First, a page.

After successfully installing the latest Distro, I have been migrating the PBX settings across. This went reasonably well, apart from a few glitches.
However, yesterday I installed a cloud backup solution called SpiderOakOne which is an rsync type of service which can run headless when called by CRON from a user account. For security, I created a new ‘backup’ User and set Read and Execute ACL permissions on all the folders that I wished to back up, for the “backup” user only. To do this I used the command:
setfacl -R -m u:"backup":rX /etc .
To ensure that new files and directories will have proper rights too, I also used the set the default ACL:
setfacl -R -m d:u:"backup":rX /etc
…then did the same again for /home, /root and /usr and /var, which were the other folders I chose to backup.
So far so good… The backup works and I can monitor the backup state remotely from a graphical client on my laptop.
At this point I then decided to download and install GNOME and TigerVNC, according to these instructions (but not the firewall) which provided some neat GUI admin tools plus I could use the GUI version of the SpiderOakONE control panel on the linux box itself.
I also installed phpMyAdmin, to give me better control of the database for a later job of adding Postfix user tables.
I should mention that everything went well during and after installation and without I was able to VNC into the client using my VPN connection, keeping the GUI nice and secure.
…UNTIL, that is, I rebooted the machine.
When I did so, I was immediately confronted with the dreaded MYSQL Connection Error. No Firewall started, and no amount of fwconsole chown and fwconsole restart would fix the problem. Eventually I just had to shut the whole thing down, rather than leave it exposed to the interwebs.
It has taken me nearly all day to figure out what has happened. I have uninstalled GNOME and TigerVNC and even removed the ACLs from key file locations such as /var/lib/mysql. I spent most of the day playing with file permissions, ensuring that “asterisk” has rights to the mysql socket, changing Database Passwords all to no avail. The fact was that as the ‘root’ user, I could log into the MySQL prompt using the “freepbxuser” username and password:
#mysql -u freepbxuser -p
However, if I switched to the ‘asterisk’ user
#su asterisk, then the login was unceremoniously rejected by MariaDB.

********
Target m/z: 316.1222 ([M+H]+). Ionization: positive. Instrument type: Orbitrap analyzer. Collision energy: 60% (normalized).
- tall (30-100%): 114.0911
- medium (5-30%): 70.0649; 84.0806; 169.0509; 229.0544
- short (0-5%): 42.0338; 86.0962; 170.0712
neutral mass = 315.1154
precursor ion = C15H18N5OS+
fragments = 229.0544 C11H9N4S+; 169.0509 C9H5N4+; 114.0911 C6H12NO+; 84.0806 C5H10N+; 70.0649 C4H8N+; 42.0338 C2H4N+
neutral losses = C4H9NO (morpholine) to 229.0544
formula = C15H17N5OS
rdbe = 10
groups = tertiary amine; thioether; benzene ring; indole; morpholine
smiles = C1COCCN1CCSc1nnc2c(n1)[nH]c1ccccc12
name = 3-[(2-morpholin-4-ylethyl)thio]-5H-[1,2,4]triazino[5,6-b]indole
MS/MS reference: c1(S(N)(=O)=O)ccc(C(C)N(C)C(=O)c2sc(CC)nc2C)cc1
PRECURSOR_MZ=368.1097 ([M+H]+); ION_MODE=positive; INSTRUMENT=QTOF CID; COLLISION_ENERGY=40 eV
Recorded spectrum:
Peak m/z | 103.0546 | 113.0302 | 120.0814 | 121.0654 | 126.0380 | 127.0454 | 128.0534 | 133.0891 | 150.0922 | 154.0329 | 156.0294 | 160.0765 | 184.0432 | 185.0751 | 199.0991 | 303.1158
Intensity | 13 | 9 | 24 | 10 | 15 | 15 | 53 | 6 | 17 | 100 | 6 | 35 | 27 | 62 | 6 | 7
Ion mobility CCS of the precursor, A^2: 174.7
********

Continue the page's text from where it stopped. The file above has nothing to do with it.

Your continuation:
Eventually, the solution was to add a new host ‘127.0.0.1’ to the asterisk user in the mysql ‘user’ table, and modify the /etc/freepbx.conf file to change “AMPDBHOST” from “localhost” to “127.0.0.1”:
<?php // This file was generated at 2018-06-22T06:36:31+00:00 $amp_conf["AMPDBUSER"] = "freepbxuser"; $amp_conf["AMPDBPASS"] = "xxxx"; $amp_conf["AMPDBHOST"] = "localhost"; $amp_conf["AMPDBNAME"] = "asterisk"; $amp_conf["AMPDBENGINE"] = "mysql"; $amp_conf["datasource"] = ""; require_once "/var/www/html/admin/bootstrap.php"; ?>
<?php // This file was generated at 2018-06-22T06:36:31+00:00 $amp_conf["AMPDBUSER"] = "freepbxuser"; $amp_conf["AMPDBPASS"] = "xxxx"; $amp_conf["AMPDBHOST"] = "127.0.0.1"; $amp_conf["AMPDBNAME"] = "asterisk"; $amp_conf["AMPDBENGINE"] = "mysql"; $amp_conf["datasource"] = ""; require_once "/var/www/html/admin/bootstrap.php"; ?>
This being done, everything started working normally again.
I then found a similar issue plagued phpMyAdmin. All logins were prevented and the solution was to modify the /etc/phpMyAdmin/config.inc.php file from:
$cfg['Servers'][$i]['host'] = 'localhost'; // MySQL hostname or IP address
$cfg['Servers'][$i]['host'] = 'mydomain.co.uk'; // MySQL hostname or IP address
Note that in this case 127.0.0.1 did not work either.
Now, I know this all points to an issue with the /etc/hosts file, but I cannot see anything wrong with it.
127.0.0.1 localhost localhost.localdomain localhost4 localhost4.localdomain4 mydomain.co.uk
#::1 localhost localhost.localdomain localhost6 localhost6.localdomain6
The IP6 line is deliberately commented out, as part of my troubleshooting because there was a report that the IP6 address was causing this kind of error… a bug which was apparently patched in MySQL but not in the MariaDB, which I am using. Even so, this did not bring back the name resolution for localhost.
It seems that localhost is not being resolved by any user other than ‘root’, so any other user needs to use an alternative such as the local IP address or the machine global hostname.
I have beaten myself up considerably for breaking this, I just don’t understand how… whether it was messing around with setfacl, or installing Gnome or what…
Any insight would be gratefully received, because all I have done is to find a workaround by using alternative hostnames, which not a solution to the underlying issue.